Unite national officer for health Colenzo Jarrett-Thorpe said: “At this time of national emergency caused by the coronavirus pandemic, it is right that the legal protections covering whistleblowers in the NHS are highlighted.
    “Unite, which has 100,000 members in the health service, will be monitoring the situation very closely in the weeks ahead and will give maximum support to any member who may face disciplinary procedures as a result of raising legitimate concerns, for example, the lack of personal protective equipment (PPE).
    “The current legislation protecting whistleblowers has been further underpinned by the NHS Staff Council statement of 28 February and the English Social Partnership Forum statement on 1 April.
    “Any NHS worker that suspects they are being victimised for whistleblowing should contact their ‘freedom to speak up’ guardian which every trust in England should have in place. If they are a union member, they should contact their workplace representative or local union office.
    “There have been anecdotal stories on social media that some NHS bosses may have been clamping down on those wishing to expose failings in the system and improve the well-being of patients. If we discover concrete evidence that this is happening, we will act immediately to support our members.”

    The NHS Staff Council statement of 28 February 2020

    https://www.nhsemployers.org/-/media/Employers/Documents/Pay-and-reward/NHS-Staff-Council—Guidance-for-Covid-19-Feb-20.pdf?la=en&hash=70C909DA995280B9FAE4BF6AF291F4340890445C&hash=70C909DA995280B9FAE4BF6AF291F4340890445C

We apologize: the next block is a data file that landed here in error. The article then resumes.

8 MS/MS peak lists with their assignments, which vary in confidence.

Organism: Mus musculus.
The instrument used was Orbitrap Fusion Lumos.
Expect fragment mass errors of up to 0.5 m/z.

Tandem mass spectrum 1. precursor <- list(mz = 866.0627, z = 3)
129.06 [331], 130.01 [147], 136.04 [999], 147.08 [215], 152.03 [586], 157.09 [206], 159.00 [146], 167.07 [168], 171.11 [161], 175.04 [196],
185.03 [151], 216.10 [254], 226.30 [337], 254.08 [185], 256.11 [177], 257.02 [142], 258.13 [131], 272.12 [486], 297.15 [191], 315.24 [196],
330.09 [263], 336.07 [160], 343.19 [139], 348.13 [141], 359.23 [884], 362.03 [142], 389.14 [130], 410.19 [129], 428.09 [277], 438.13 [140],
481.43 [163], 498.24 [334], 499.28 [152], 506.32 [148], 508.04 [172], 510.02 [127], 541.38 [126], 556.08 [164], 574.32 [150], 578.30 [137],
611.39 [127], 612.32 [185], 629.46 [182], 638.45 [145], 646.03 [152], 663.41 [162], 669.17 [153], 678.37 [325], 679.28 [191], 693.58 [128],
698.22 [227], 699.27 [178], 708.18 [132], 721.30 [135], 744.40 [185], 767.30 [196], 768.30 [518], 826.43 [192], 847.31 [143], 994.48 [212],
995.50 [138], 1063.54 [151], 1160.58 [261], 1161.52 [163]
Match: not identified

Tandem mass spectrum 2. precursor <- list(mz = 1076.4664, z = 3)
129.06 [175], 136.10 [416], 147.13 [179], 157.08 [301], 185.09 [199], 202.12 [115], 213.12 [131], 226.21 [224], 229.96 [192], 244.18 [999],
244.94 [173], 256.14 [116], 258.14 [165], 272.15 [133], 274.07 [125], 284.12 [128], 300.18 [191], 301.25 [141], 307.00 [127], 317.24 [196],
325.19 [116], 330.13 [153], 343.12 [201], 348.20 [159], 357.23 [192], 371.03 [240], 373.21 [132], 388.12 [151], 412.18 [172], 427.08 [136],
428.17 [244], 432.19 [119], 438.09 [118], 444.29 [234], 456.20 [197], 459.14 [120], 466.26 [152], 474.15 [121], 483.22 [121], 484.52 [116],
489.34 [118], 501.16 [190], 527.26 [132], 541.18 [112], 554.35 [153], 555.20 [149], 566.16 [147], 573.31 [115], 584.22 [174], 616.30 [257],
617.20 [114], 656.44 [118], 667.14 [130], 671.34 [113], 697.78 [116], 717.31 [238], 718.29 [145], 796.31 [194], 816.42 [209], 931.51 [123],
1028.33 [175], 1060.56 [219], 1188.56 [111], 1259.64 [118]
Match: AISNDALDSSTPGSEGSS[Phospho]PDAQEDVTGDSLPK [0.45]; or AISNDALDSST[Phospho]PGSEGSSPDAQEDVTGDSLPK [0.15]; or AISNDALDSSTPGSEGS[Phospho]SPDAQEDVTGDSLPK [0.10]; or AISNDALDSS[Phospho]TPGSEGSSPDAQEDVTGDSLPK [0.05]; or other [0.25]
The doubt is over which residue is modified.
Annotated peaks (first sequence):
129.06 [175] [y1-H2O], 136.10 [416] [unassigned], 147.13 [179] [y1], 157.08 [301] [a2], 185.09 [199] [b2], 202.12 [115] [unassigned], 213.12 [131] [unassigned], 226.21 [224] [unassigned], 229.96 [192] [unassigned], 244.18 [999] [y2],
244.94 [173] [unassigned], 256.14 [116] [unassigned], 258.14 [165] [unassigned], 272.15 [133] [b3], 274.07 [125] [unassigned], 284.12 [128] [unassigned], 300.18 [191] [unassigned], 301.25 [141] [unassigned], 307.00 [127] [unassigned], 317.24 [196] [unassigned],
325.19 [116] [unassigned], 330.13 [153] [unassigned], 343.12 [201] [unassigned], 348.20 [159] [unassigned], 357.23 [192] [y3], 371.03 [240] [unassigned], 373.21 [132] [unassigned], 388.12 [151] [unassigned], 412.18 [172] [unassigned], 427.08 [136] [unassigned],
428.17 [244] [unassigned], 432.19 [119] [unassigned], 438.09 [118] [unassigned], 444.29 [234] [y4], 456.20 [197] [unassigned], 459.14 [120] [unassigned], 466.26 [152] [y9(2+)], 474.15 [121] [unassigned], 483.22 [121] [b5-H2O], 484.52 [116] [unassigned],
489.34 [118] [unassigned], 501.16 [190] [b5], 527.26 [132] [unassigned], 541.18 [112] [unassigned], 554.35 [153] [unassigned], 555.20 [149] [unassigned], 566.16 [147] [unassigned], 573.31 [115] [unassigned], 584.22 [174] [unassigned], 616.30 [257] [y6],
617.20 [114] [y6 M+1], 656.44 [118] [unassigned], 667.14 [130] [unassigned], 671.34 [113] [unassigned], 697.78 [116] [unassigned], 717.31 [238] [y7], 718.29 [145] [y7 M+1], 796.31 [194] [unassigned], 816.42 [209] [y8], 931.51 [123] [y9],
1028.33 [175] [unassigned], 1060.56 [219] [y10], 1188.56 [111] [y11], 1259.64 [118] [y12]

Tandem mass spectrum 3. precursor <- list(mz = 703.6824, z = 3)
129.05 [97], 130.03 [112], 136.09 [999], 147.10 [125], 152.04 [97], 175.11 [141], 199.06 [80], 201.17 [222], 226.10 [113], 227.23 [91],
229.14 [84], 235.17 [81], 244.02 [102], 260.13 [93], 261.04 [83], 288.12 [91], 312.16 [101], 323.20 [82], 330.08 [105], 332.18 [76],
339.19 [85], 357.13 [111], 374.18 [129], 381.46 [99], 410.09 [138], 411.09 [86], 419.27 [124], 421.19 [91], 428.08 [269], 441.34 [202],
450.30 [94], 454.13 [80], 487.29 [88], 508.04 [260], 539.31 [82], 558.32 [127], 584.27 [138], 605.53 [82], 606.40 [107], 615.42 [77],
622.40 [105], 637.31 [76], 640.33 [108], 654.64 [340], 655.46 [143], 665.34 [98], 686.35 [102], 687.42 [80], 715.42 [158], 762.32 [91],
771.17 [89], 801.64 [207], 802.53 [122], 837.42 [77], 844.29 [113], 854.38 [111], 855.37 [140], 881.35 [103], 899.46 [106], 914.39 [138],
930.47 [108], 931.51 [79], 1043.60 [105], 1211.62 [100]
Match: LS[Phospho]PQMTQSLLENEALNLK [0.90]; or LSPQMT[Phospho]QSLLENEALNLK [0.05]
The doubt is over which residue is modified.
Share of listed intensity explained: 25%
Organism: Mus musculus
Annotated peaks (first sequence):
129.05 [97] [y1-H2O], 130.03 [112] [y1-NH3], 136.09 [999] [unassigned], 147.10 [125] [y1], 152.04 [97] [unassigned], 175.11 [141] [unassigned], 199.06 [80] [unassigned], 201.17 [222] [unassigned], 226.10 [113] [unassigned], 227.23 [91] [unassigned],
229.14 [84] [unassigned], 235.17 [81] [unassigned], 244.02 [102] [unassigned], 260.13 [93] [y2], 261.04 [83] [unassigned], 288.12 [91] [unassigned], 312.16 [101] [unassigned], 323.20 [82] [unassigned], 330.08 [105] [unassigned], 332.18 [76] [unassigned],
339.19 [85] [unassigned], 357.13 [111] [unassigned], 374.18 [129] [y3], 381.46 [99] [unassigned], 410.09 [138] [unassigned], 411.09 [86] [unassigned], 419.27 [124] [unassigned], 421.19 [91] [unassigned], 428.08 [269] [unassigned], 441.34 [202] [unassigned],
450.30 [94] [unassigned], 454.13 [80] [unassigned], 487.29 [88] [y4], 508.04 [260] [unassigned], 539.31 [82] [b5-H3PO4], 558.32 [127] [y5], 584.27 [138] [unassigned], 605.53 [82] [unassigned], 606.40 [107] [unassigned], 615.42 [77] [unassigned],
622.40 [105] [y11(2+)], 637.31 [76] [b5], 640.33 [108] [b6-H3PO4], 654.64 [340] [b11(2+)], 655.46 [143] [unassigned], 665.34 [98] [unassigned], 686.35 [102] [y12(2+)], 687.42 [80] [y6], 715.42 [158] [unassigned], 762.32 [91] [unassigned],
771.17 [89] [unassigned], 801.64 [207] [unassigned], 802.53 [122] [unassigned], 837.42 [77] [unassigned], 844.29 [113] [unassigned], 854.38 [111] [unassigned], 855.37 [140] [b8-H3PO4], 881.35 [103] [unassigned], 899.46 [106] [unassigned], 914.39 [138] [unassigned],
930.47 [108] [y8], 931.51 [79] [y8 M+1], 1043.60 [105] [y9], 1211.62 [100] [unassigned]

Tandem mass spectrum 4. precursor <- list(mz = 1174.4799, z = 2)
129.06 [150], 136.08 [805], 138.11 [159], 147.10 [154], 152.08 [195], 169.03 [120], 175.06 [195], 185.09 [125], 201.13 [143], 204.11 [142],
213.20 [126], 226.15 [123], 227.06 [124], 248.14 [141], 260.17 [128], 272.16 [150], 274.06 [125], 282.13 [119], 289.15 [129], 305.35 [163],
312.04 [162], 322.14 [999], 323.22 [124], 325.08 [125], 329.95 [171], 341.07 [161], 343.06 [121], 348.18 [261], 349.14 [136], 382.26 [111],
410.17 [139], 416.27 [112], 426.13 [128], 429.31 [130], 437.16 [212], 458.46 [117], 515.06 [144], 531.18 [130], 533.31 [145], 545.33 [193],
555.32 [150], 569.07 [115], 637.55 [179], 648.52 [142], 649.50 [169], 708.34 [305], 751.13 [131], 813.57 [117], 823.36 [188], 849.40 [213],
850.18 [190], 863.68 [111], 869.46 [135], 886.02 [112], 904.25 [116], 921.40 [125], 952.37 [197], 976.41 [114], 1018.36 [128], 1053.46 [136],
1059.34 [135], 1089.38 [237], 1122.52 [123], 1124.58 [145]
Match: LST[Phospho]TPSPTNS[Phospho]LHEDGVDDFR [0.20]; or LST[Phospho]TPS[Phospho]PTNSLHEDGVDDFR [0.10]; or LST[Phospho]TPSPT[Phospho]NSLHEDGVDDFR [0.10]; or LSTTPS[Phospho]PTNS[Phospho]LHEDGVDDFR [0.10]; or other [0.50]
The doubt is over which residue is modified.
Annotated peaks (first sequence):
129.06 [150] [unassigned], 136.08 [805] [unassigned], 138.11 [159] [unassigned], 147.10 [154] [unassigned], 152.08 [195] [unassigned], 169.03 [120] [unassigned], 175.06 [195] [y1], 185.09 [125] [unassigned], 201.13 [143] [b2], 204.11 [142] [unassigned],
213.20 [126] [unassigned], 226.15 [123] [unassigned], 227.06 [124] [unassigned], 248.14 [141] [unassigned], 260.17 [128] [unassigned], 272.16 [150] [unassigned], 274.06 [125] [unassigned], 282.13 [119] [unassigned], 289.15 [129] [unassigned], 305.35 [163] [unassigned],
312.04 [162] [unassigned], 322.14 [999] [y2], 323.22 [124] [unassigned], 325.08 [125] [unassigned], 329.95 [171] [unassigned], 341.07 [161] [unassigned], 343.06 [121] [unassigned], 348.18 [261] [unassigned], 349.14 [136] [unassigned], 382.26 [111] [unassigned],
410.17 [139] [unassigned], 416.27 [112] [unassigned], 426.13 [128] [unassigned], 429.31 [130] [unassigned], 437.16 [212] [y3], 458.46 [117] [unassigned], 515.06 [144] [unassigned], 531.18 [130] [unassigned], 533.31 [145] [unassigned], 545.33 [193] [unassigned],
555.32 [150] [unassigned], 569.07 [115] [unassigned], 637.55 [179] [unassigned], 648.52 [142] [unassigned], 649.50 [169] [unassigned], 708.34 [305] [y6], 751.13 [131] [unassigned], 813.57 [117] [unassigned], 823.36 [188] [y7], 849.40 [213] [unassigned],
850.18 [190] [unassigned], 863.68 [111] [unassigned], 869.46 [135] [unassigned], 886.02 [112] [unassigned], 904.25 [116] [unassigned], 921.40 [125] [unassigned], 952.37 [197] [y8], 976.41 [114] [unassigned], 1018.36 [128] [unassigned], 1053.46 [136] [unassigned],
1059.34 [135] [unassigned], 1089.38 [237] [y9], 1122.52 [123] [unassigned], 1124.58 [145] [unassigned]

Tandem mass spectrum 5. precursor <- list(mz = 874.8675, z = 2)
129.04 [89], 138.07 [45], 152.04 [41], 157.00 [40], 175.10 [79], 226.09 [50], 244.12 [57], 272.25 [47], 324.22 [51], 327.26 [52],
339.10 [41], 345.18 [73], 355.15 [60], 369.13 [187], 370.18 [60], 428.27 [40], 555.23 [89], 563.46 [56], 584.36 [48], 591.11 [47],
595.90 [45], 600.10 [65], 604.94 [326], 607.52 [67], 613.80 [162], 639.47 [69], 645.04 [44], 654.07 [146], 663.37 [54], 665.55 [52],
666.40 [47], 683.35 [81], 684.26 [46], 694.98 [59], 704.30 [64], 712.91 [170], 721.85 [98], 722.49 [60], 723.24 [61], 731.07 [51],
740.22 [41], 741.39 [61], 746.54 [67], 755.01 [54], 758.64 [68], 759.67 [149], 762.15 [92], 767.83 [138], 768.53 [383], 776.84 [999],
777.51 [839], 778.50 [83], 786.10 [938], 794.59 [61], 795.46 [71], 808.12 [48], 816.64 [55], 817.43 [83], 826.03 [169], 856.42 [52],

English Social Partnership Forum Joint Statement on Industrial relation – 1 April 2020

    https://www.socialpartnershipforum.org/media/166314/SPF-Covid-19-statement-final-and-formatted.pdf

    Protection for whistleblowers in the UK is provided under the Public Interest Disclosure Act 1998 (PIDA).The PIDA protects employees and workers who blow the whistle about wrongdoing.

    For more information please contact Unite senior communications officer Shaun Noble

    Email: shaun.noble@unitetheunion.org

    Twitter: @unitetheunion Facebook: unitetheunion1 Web: unitetheunion.org
    Unite is Britain and Ireland’s largest union with members working across all sectors of the economy. The general secretary is Len McCluskey.
    Comments Off on Unite statement on whistleblowing in the NHS during the coronavirus emergency

    31/03/2020 cllralanhall BlogPress Leave a comment

    Personal Protective Equipment, known as PPE is in demand. There are reports that there is a shortage in hospitals and care facilities.

    The Daily Mirror reports that hospitals listed as having shortages include Rotherham General Hospital, Bristol Children’s Hospital, Hillingdon Hospital in Uxbridge, Royal Devon and Exeter Hospital and at St Thomas, Lewisham and two other unnamed hospitals in London.